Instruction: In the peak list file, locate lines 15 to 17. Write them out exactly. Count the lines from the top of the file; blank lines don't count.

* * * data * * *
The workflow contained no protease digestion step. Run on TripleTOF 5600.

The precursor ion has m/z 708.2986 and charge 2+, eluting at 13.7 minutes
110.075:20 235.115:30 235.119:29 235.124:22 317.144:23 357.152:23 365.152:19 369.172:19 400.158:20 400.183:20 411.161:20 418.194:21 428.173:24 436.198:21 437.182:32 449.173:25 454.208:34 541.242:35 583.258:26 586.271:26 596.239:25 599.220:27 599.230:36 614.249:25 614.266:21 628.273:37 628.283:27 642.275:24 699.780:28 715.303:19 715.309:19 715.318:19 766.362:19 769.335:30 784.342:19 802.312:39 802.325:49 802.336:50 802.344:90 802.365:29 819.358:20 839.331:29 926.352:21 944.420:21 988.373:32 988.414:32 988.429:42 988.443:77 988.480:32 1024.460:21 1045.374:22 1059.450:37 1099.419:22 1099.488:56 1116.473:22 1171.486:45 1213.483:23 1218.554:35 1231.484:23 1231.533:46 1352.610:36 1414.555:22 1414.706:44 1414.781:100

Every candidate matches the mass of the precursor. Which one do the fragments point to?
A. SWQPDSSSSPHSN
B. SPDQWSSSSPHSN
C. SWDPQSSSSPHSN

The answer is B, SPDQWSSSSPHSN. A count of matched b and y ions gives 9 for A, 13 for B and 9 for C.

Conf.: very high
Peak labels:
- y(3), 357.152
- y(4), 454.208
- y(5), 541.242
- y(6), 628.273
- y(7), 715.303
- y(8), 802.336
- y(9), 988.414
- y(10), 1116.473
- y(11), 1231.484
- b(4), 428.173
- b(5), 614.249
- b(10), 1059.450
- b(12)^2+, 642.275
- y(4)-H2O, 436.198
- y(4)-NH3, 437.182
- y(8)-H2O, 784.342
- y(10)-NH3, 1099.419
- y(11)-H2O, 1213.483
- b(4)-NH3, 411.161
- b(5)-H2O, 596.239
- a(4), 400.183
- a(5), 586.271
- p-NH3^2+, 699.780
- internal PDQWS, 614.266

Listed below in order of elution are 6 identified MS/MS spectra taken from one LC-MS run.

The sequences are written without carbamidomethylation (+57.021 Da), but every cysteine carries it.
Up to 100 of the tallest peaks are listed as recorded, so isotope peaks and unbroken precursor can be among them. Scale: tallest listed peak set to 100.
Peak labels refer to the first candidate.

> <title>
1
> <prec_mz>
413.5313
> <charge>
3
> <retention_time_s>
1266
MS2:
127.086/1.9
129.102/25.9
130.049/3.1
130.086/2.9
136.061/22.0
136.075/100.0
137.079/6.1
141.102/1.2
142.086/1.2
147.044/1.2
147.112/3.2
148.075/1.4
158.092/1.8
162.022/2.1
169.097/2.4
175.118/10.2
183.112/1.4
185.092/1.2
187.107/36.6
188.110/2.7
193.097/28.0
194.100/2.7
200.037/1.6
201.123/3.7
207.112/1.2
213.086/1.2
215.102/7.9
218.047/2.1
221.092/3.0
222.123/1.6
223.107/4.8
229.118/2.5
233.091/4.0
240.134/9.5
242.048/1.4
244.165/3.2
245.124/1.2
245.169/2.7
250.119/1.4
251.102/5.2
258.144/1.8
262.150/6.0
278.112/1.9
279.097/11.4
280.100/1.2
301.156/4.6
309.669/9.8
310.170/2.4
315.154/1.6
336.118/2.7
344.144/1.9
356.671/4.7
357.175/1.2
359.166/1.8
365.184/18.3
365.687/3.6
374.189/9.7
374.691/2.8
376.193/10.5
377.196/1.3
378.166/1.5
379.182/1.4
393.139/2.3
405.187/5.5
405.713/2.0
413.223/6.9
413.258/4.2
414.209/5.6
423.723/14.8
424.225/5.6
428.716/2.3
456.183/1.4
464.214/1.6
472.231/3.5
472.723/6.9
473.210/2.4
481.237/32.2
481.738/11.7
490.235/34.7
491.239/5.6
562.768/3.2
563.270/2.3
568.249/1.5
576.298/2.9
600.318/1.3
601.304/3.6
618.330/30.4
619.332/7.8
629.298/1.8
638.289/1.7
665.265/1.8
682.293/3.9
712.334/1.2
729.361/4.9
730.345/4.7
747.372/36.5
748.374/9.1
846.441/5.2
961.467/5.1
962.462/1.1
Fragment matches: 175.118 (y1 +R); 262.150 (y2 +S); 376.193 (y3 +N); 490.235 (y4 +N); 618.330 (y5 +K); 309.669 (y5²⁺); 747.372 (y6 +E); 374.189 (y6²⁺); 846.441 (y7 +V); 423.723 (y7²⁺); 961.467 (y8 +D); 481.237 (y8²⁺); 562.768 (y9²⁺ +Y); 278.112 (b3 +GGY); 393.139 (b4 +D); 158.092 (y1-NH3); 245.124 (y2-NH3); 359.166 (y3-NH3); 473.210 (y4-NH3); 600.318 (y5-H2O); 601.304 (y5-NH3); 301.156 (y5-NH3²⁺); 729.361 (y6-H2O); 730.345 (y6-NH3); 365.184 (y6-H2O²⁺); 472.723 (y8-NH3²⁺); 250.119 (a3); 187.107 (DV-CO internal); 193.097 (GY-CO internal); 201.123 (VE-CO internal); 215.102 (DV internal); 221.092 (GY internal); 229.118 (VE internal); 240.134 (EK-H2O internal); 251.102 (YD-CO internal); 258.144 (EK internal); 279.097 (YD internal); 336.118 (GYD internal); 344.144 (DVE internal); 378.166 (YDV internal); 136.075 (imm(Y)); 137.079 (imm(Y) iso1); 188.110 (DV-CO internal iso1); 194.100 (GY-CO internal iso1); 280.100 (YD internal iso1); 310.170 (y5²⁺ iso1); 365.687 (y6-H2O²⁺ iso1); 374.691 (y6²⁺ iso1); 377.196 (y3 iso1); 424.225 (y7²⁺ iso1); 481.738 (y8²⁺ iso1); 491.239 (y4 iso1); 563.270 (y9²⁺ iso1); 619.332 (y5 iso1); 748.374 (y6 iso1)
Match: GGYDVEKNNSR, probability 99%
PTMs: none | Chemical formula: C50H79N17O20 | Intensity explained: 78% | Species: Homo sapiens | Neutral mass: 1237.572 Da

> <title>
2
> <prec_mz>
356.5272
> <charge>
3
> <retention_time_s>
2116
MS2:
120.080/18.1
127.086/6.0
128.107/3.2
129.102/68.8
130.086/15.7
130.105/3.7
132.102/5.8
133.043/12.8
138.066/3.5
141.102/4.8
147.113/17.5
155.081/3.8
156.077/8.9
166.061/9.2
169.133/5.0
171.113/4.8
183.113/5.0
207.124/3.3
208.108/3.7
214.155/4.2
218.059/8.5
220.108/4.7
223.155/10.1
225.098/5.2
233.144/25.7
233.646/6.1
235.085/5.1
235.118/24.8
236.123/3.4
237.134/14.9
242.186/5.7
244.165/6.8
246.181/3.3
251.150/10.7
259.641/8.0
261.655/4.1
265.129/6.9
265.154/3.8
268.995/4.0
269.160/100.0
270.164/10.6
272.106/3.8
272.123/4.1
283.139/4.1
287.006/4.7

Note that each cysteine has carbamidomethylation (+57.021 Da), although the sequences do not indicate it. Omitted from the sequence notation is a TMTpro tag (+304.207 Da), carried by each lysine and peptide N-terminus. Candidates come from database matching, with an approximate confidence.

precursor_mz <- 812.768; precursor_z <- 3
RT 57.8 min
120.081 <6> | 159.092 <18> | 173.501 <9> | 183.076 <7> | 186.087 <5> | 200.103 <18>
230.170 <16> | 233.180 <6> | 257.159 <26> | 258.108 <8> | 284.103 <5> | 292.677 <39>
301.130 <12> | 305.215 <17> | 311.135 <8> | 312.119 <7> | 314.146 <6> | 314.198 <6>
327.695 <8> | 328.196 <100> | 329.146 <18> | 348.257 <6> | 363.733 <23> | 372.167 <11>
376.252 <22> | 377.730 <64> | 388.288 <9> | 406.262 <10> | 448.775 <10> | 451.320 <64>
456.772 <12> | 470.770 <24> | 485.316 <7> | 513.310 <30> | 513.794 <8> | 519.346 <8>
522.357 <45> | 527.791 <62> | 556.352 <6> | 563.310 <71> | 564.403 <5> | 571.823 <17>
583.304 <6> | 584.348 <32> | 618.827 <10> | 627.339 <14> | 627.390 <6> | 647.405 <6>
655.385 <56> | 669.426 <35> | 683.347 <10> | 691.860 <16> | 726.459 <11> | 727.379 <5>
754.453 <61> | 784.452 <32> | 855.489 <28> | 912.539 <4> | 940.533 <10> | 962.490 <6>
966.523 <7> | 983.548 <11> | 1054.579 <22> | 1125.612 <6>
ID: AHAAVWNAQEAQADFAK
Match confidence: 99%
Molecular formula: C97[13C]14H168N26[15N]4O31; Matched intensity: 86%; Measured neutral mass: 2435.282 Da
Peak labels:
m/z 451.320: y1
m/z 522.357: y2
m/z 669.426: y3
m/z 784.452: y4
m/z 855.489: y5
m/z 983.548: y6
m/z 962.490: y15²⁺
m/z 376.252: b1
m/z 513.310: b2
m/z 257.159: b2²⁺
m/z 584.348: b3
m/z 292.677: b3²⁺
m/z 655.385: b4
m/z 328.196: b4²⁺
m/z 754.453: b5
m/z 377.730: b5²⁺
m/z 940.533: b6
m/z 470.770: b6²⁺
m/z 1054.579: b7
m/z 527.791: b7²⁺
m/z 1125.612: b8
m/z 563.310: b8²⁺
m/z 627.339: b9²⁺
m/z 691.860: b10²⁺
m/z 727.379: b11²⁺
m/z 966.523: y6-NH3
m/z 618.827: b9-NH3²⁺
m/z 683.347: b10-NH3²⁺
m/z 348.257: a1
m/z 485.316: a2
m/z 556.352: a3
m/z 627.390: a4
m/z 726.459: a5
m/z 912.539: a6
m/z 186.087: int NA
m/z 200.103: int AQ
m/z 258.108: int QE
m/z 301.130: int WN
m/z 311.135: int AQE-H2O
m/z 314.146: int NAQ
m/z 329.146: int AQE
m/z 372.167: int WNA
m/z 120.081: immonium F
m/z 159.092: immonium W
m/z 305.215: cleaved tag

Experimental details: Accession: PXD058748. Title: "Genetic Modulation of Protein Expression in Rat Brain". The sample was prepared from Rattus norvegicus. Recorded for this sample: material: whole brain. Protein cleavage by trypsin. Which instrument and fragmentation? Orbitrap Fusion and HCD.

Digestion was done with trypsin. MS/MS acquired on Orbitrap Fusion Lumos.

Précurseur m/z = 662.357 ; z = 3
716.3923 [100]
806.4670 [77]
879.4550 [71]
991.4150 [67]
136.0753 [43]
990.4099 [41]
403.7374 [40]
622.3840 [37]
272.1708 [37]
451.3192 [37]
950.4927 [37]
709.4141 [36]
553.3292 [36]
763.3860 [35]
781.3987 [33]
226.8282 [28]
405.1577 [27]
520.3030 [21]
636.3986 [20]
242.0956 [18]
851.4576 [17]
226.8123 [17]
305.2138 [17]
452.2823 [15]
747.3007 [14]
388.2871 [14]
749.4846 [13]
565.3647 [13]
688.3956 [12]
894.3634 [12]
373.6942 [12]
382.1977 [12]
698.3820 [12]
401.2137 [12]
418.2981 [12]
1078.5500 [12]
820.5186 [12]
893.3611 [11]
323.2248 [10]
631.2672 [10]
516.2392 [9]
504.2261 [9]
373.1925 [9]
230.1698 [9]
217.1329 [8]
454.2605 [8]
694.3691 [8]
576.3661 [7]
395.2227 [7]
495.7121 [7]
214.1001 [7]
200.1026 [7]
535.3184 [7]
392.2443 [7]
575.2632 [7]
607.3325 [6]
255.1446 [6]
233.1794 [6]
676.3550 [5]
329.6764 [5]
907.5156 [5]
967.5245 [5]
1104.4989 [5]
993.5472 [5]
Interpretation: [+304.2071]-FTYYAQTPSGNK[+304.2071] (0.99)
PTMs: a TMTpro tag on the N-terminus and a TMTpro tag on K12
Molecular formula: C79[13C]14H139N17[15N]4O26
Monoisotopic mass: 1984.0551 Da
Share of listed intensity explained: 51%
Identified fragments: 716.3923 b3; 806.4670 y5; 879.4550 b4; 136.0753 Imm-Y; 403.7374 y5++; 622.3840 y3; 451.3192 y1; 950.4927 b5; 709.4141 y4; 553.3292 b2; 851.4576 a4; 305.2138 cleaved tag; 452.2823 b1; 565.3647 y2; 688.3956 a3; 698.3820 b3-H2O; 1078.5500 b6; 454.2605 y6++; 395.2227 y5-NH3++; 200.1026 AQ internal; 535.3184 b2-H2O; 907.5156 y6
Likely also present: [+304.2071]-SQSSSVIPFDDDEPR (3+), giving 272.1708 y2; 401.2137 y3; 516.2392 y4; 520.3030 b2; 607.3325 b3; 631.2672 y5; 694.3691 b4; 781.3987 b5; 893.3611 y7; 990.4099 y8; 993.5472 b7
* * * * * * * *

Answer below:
- y(7), 715.303
- y(8), 802.336
- y(9), 988.414